Why This Real-Money Portfolio Is Holding Up Well

It's built on a foundation of principles that have served investors well for generations.

Feb 2, 2014 at 10:00AM

January was a rough month for the stock market. The S&P 500 dropped around 3.6% in the month, evaporating about $629.9 billion in market value. Like many stock-oriented investments, the real-money Inflation-Protected Income Growth portfolio participated in that decline, but overall, that portfolio held up better than the broader market.

Indeed, while the market fell 3.6% in the month, the IPIG portfolio's total value dropped by only 2.5% in the same month. On top of that, the IPIG portfolio actually bucked the market's continued decline since last week's update, with the portfolio gaining 0.2% in the same week the S&P 500 fell 0.4%. Of course, a week -- or even a month -- isn't much of a trend, and it certainly isn't a guarantee, but it is enough to start asking what the drivers are of that relative stability in these turbulent times.

Dividends, valuation, and diversification
The IPIG portfolio is designed around central principles of dividends, valuation, and diversification. Those aren't unique concepts to this portfolio. Indeed, the IPIG portfolio traces those ideas back to Benjamin Graham's superb book on value investing, The Intelligent Investor. Graham's principles are all about risk management. While he couldn't guarantee the future, his strategy has repeatedly shown itself over time to be a solid foundation for decent risk-adjusted returns.

Diversification: In Graham's work, diversification within stocks largely means to look to buy shares in companies that operate in largely unrelated industries. The benefit of that style of diversification became crystal clear this past week, when IPIG portfolio pick Hasbro (NASDAQ:HAS) fell on news that its archrival toymaker Mattel (NASDAQ:MAT) had a disappointing holiday season .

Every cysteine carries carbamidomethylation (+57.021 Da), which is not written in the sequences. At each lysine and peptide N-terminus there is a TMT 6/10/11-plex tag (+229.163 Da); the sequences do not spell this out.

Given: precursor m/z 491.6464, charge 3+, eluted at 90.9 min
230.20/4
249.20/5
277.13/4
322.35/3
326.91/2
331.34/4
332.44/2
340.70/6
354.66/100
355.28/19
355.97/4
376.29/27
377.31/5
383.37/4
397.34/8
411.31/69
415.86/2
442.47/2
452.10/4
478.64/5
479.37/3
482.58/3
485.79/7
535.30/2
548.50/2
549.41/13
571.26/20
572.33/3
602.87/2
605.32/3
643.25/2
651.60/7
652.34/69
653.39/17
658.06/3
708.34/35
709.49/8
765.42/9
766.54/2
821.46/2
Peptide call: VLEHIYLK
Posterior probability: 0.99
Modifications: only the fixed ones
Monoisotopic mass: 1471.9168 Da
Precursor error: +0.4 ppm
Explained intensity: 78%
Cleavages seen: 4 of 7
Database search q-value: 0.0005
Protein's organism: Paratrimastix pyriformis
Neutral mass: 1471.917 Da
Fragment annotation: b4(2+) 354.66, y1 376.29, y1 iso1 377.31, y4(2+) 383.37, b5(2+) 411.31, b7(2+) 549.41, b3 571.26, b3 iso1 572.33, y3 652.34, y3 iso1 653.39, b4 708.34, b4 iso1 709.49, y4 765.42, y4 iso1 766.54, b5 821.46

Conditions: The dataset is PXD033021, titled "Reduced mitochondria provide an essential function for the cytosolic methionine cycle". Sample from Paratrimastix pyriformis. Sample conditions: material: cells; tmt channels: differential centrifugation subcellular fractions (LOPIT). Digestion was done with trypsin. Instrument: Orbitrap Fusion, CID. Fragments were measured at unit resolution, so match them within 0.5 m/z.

While Hasbro's own results won't be made public until Feb. 10, the tight connection between the two toymakers' business lines drove Hasbro's shares to respond negatively to Mattel's news. The two don't always move together, but both are heavily dependent on the holiday shopping season. Mattel's news that the U.S. holiday toy market was weaker than expected likely affects Hasbro as well, and that potential industrywide weakness affecting both shows how Graham's diversification helps investors.

Valuation: From a valuation perspective, the IPIG portfolio doesn't search for the "cigar butt"-style deep values that Graham made famous. Still, the portfolio looks for a reasonable price compared with what looks like the intrinsic value of a company before buying shares and is willing to sell if the company's price gets too high versus that intrinsic value.

For instance, energy pipeline giant Kinder Morgan (NYSE:KMI) spent several months as "the stock that might get away" because its market price quickly passed the IPIG portfolio's intrinsic value estimate. Had the IPIG portfolio chased after Kinder Morgan up past that value estimate, it could have paid as much as $41 and change for a stock that now trades closer to $34. Instead, the IPIG portfolio paid around to $36 and picked up $0.81 per share in dividends. That's not quite a positive total return, but it's better than it would have been without the valuation focus.

On the flip side, food-staples purveyor J.M. Smucker (NYSE:SJM) has had a decent gain since being picked for the IPIG portfolio, but it now sports a market price ahead of the portfolio's fair value estimate. While Smucker's peanut butter, jelly, coffee, and other basics should remain staples in people's homes for a long time to come, its stock may get sold by the IPIG portfolio if it rises much higher.

Dividends: Graham's argument that companies should either demonstrate their ability to reinvest cash at a strong rate of return or pay a substantial dividend is central to the IPIG portfolio. Thanks to Graham, a key selection criteria for every IPIG pick is an established track record of paying and increasing its dividends, as evidence of its' leadership's ability to build the business and reward shareholders.